Virtual College Touring: Not Cutting It


Maryland University virtual college visit with Ramaz in 2020

At this point in a normal year, many juniors have already visited colleges they are considering applying to. But this year, juniors can only learn about the schools piquing their interest online, and to put it bluntly: the online tours and programs are not enough. Obviously, where you apply to college is a big decision to make. The fact that you may apply to a school Early Decision in October without ever being to that school is a thought that makes many uneasy, as it should. 

At the beginning of this school year, I began doing virtual college tours to start narrowing down my options. At one tour, I thought that the process would be an insightful experience, the tours illuminating clear choices that would show the schools that catered to my wishes. But after the second tour and the third tour and the fourth and the ten more after that, every college started to seem the same. 

Each college uses the same software, called YouVisit, that brings you around campus as you click along. During most of these tours, a student talks to you in a pre-recorded message, explaining what you’re seeing on your screen. After 10-15 tours, they all blend together. The architecture of each college looks the same, the scenery becomes scenic no longer, and most importantly, you are unable to discern what each individual college is really like. And although because of the pandemic, colleges have invested more into their virtual offerings, these tours do not distinguish schools from each other.

The best available way to learn more about an individual college is through Zooms that colleges have been holding. Ask me Anything’s (AMAs) and information sessions are the crucial way for a college to put their best foot forward, showing prospective students like myself what their school has to offer. The main reason these Zoom sessions are so important is because most of them are student run; in other words, you actually get to interact with someone who goes to the school you’re interested in. Contrary to some Zooms run by admissions officers, who tend to give rosy and unspecific answers to many questions, students are more likely to be straightforward and detailed about their school experience. Additionally, they have been students more recently and can more accurately describe the contemporary college experience.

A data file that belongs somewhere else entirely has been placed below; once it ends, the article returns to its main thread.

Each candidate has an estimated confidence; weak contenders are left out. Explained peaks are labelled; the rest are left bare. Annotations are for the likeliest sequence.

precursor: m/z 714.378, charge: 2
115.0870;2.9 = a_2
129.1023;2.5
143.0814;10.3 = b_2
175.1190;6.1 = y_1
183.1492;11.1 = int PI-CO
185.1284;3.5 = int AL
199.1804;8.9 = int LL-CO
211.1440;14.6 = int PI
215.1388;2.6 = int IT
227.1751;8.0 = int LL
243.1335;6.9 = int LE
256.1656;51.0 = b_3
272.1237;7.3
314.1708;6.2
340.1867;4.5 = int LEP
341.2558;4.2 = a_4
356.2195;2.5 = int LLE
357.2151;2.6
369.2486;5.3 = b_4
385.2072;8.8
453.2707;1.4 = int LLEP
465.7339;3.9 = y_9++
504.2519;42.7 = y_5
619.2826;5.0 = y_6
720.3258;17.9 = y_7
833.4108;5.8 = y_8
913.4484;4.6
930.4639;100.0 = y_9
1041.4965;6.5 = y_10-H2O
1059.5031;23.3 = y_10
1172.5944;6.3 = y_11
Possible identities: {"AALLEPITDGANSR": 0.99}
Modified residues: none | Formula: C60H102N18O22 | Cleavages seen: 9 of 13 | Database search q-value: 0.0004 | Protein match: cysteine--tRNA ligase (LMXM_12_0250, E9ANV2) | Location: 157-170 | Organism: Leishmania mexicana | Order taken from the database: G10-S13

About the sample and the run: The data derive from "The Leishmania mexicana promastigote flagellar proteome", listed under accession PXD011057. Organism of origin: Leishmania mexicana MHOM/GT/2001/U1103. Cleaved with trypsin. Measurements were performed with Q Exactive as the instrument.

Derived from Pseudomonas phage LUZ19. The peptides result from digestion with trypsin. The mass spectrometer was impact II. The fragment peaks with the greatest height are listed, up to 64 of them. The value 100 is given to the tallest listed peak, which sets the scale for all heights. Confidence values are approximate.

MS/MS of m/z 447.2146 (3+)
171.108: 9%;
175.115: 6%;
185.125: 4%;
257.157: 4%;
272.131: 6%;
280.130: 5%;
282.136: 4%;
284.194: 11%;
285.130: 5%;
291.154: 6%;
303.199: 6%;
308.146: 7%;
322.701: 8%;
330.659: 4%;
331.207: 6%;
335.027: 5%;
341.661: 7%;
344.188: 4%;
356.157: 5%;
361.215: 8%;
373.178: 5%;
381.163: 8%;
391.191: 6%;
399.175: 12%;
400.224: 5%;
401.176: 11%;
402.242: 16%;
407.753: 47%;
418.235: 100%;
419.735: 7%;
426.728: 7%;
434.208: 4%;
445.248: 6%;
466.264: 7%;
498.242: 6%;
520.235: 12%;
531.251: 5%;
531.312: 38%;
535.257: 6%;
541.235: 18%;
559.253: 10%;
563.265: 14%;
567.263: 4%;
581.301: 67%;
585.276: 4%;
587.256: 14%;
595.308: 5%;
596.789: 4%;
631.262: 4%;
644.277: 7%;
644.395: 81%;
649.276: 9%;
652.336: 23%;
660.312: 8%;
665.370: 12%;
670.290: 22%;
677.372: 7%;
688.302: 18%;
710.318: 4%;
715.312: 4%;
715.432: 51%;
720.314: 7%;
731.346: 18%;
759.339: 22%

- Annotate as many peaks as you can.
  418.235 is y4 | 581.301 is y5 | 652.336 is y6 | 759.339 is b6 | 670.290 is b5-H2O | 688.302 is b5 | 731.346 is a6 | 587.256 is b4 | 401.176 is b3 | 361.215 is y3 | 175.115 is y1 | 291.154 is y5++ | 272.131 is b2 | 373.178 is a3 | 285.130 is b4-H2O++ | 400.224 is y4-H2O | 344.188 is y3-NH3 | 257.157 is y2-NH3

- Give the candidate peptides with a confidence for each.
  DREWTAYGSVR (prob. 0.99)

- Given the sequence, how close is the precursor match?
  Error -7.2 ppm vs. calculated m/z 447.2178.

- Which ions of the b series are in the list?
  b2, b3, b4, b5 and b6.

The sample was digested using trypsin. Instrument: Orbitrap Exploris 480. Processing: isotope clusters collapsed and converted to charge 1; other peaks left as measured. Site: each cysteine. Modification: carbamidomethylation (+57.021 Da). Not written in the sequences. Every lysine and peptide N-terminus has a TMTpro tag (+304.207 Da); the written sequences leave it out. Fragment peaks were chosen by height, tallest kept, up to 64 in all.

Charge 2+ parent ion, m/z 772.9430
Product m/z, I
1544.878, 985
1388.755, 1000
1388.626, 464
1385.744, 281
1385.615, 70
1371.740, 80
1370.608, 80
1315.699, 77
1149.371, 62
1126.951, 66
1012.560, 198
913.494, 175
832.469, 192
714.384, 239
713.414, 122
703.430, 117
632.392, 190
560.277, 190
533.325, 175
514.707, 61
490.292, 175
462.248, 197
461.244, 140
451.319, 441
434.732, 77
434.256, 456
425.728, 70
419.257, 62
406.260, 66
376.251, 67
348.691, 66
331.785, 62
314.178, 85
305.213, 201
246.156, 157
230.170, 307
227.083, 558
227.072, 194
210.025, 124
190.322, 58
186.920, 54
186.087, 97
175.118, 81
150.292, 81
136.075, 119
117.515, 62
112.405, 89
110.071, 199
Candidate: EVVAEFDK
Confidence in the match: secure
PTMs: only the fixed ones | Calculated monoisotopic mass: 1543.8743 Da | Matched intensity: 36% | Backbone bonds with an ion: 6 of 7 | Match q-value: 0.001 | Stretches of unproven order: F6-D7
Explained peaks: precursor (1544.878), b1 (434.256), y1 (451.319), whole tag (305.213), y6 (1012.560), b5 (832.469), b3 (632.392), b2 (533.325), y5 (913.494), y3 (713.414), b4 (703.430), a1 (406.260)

The worst part about travel to college campuses being limited is that you don’t get to feel out the school. At the end of the day, the most important thing about college is the exposure to new people and new ideas in a new place. If you can’t get a feel of what the new people in the new place are going to be like, then how will you know to go to that school? This is the issue most concerning to myself and other juniors.

On the bright side, the CDC recently announced that at least half of the US population above 18 has now received their first dose of the vaccine. Thus, college campuses– many this summer, and most others to follow by the fall– will reopen for official tours. This may prove just in time for juniors still deciding where to ED, and will also be important for colleges to up their recruiting efforts.

For now, though, the best way to learn about a school is to visit its campus in an unannounced fashion. With many colleges having students on campus already, now is a great time to visit to get a sense of what a school is like while in session. Especially if you know a student that can give you a tour themselves, visiting campus is the premier way to understand a school’s vibe. Of course, a summer visit is better than no visit at all, but the best time to visit a school is while students are on campus. 

The next best thing, which most, including myself, have been doing thus far, is the aforementioned Zoom information sessions. Simple to sign up for, these sessions are currently the most common way people are learning about schools they’re interested in, and I would recommend them to anyone.